The UK’s shift to working from home has made it an exception among most other advanced economies, as the size of its professional services sector and a more flexible labour market are expected to prevent office occupancy rates from returning to pre-pandemic levels.
A few months after the last Covid restrictions were lifted, the latest available figures show commuters are still down almost a quarter from levels before the coronavirus hit the UK in February 2020.
Associate Professor of Work and Employment, University of Southampton, recently published in study About post-lockdown work practices.
Almost all respondents supported some form of flexible working, with many saying working from home was more productive, especially because it reduced the daily commute to the office, Parry said.
The latest Google mobile data for Thursday (May 12) — a peak workday for office work — showed commuters were still 23% below pre-pandemic levels. That’s largely unchanged from last September, suggesting a new normal could emerge post-pandemic.
That’s more than double the rate of most other European countries using the same data, with Germany only 7% lower than pre-pandemic commuters. The U.S. and Canadian figures are more similar to the U.K., but they still show that more workers have returned to the office.
Nick Bloom, professor of economics at Stanford University, said the UK, like the US, had seen a marked shift in the number of people using a hybrid working model, with working from home “very rare” before the coronavirus hit. “Post-pandemic, it looks like these employees are on average two to three days a week in the office and two to three days a week at home,” he said. said.
a global polls WFH Research, a unit run by a number of North American universities including Stanford, polled 33,000 people in February and showed the UK has the highest number of paid work days working from home per week in Europe.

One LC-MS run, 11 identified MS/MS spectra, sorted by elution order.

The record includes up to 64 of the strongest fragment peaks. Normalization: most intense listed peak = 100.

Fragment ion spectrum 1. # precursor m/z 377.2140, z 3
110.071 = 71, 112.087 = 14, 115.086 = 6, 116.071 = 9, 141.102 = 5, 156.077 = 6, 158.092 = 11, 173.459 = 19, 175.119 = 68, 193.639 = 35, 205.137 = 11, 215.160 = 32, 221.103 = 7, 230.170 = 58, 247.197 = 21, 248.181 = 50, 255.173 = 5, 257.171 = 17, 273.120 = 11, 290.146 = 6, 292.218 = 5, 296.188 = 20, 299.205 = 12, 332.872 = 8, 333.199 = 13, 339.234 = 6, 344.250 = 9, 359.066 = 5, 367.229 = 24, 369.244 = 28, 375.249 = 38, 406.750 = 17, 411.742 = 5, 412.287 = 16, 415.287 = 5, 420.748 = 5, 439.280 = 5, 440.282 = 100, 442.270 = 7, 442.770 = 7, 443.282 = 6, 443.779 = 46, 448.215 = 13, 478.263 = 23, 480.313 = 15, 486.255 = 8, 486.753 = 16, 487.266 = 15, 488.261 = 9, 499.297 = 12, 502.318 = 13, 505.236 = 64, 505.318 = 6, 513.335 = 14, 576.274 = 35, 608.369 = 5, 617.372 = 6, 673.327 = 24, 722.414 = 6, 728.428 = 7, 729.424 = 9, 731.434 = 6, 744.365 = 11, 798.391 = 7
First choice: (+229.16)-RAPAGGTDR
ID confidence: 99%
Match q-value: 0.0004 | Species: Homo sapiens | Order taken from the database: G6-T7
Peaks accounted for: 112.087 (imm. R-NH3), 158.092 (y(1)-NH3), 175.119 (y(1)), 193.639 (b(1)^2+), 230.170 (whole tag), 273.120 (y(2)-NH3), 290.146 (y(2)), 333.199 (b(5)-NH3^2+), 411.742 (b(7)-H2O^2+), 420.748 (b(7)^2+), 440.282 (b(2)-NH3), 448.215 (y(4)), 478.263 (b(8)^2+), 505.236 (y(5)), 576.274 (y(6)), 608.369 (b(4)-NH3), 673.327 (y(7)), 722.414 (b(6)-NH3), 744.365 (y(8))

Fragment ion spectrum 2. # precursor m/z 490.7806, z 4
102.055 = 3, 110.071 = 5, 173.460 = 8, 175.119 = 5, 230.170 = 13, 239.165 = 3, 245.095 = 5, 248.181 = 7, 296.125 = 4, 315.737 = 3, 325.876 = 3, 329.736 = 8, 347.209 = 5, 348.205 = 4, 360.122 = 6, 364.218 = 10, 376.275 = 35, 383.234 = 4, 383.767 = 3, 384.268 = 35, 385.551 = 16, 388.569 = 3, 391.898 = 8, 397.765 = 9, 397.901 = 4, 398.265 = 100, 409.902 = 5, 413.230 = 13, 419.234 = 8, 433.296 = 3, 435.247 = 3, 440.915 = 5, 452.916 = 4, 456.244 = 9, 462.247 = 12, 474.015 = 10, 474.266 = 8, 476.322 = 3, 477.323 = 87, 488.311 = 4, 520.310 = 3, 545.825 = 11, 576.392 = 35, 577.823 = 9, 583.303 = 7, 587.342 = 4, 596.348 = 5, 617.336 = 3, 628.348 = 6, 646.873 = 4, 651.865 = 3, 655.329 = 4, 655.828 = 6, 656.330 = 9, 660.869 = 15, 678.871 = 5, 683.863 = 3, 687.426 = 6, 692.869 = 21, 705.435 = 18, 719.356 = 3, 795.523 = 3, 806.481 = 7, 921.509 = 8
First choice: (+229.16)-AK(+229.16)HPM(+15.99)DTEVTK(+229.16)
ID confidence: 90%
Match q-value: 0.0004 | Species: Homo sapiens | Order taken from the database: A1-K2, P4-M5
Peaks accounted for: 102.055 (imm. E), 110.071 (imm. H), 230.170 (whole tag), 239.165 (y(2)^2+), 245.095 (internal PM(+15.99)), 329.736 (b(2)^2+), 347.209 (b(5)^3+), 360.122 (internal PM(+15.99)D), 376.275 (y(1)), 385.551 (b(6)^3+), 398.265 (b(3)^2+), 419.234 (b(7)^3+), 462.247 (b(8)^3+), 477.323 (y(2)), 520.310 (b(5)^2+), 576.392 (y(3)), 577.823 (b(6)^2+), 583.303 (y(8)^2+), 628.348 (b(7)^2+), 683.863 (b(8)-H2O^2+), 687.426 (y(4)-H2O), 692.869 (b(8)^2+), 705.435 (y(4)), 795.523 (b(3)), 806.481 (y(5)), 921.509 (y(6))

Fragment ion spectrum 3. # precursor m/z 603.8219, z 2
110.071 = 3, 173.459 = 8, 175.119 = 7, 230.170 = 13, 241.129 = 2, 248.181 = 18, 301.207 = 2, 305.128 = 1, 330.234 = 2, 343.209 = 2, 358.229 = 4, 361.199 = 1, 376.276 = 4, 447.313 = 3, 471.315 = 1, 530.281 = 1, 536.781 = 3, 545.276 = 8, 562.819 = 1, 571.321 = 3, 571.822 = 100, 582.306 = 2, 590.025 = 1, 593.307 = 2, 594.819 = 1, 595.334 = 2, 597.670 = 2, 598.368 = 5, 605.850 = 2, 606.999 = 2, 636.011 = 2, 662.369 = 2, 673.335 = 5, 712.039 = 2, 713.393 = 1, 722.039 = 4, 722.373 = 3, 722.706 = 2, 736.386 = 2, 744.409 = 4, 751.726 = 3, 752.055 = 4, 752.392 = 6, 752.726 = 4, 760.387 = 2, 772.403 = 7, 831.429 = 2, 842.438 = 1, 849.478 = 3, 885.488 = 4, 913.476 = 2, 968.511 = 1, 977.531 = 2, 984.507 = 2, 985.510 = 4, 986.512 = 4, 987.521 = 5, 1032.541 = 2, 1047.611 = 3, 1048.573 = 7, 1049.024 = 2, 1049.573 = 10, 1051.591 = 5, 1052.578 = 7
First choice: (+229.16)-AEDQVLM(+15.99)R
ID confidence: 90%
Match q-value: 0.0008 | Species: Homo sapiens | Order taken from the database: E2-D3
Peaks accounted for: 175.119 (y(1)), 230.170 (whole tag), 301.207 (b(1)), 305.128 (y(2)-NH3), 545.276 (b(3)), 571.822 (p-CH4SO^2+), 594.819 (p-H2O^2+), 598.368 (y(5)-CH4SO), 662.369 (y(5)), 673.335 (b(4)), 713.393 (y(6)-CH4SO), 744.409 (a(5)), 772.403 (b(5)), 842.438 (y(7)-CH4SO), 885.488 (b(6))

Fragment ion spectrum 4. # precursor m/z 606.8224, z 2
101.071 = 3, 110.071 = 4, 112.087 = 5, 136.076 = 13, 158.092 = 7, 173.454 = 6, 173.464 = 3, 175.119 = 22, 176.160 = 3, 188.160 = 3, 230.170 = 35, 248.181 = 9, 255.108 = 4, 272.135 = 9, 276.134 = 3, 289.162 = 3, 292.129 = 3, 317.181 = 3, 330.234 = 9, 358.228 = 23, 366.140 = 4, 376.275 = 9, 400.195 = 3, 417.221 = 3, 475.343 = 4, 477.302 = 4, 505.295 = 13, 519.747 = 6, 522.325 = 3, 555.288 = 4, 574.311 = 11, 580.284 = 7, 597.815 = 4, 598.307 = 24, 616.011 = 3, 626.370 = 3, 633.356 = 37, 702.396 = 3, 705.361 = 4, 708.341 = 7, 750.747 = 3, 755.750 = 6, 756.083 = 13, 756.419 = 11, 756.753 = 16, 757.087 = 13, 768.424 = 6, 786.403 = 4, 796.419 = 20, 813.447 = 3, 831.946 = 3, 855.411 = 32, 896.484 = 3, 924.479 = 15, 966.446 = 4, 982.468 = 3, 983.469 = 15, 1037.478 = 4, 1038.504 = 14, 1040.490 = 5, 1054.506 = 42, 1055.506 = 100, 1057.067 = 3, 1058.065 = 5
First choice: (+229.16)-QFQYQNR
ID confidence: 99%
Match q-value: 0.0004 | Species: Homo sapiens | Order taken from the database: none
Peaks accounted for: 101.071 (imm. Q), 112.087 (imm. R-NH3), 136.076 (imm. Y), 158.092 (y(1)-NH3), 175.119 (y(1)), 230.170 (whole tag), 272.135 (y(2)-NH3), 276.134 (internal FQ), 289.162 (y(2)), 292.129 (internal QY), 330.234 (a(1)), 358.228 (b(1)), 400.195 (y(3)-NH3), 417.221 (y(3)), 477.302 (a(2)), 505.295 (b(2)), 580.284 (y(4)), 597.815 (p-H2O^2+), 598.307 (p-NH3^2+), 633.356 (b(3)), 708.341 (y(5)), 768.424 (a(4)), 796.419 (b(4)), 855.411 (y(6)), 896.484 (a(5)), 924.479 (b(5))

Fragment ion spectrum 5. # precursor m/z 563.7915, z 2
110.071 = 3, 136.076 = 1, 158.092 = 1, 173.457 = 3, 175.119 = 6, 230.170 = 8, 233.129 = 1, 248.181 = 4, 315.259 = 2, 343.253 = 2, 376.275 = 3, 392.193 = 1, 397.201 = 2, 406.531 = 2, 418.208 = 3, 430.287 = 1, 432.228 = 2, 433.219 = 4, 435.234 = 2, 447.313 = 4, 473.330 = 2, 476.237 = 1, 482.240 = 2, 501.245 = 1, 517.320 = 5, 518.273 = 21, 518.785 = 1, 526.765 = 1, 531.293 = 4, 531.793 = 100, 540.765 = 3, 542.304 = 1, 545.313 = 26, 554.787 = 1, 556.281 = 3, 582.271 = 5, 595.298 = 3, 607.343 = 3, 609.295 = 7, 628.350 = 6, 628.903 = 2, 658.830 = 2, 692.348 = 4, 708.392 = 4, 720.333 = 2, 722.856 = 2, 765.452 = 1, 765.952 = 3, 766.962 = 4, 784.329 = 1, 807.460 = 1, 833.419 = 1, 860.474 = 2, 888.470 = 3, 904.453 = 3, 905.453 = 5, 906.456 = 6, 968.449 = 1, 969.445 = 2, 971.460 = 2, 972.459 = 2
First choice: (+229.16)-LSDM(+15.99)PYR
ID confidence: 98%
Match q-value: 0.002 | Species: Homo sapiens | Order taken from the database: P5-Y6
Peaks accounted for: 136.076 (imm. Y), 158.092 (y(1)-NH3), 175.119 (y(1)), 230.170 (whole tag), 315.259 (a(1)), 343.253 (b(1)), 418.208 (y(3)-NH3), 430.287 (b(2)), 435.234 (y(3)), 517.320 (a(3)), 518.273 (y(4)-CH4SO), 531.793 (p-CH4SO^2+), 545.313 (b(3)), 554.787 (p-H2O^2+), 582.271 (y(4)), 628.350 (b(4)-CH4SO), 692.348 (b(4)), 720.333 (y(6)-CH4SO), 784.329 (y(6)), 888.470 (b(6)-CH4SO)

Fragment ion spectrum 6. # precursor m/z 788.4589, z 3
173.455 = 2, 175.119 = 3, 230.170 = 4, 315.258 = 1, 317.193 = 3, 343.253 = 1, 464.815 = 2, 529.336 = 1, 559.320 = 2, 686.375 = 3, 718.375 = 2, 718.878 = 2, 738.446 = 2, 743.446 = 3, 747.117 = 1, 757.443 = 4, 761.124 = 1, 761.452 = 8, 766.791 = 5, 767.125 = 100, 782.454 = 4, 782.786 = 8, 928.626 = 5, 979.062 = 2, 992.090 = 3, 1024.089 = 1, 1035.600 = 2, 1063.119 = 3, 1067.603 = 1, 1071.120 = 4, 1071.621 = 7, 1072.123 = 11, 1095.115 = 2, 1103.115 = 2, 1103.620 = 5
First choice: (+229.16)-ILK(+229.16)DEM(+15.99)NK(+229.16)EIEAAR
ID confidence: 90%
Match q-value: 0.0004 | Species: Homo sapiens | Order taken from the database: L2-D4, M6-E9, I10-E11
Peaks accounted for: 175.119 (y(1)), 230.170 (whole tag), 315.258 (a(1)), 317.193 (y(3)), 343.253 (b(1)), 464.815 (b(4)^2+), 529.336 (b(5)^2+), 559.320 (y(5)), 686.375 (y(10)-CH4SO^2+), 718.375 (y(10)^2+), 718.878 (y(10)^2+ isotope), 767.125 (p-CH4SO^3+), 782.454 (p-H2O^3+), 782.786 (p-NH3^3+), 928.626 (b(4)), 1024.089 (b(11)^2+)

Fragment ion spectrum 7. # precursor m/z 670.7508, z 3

It also found that Britons believed working from home made them more productive than those in other European countries, and that workers in the UK said they would quit the job at the highest rate if they were forced to return to the workplace full-time.
Jack Leslie, an economist at the Resolution Foundation think tank, said a combination of factors contributed to the apparent success of hybrid or work-from-home work in the UK, including a large proportion of computer-based work. “The UK is a service-based economy, which means more jobs can be done remotely over long periods of time,” he said.
According to the Office for National Statistics, around 80% of UK information and communications workers, and nearly two-thirds of professional and scientific services workers, either work from home or use a hybrid model. This compares to an average of 28% across all industries.
Commuting times and costs are also common higher This is an important factor in the UK when families face the worst squeeze on living standards in decades.
Another reason the UK is an outlier compared to other European countries is that the labour market is more flexible and less regulated, according to Christopher Pissarides, professor of economics at the London School of Economics.
The difference in the number of people returning to the office between the UK and some industrial economies such as Germany and Italy has remained largely unchanged over the past few months.
Pissarides said he expected the size of Britain’s services sector to mean that the gap with other advanced economies with a high proportion of manufacturing jobs “should persist”.
Figures from Freespace, which tracks office usage primarily by monitoring larger professional services firms, found occupancy in the UK was around 30 per cent in the first week of May, half what it was before the pandemic.
The reluctance to return to the office is particularly acute in London, where professional services are more concentrated than elsewhere in the UK. The latest figures from Google show that trips to workplaces in the capital have fallen by more than 30% compared to pre-pandemic levels in early May.
Statistics from Transport for London suggest the problem is even worse. The number of people passing through city stations on the last Thursday in April was near its highest level since the pandemic began, but was still down 42% from pre-coronavirus levels.
KPMG economist Yael Selfin said: “Commuting costs in London are generally higher in terms of time and money, and some may still be concerned about using public transport, which is the main mode of commuting in London.”
Pissarides said he believed the technological and organisational changes employers were making to enable employees to work from home could help bring about permanent changes for many UK workers. “I think hybrid jobs are here to stay.”
*This article has been updated with the latest Google Mobile data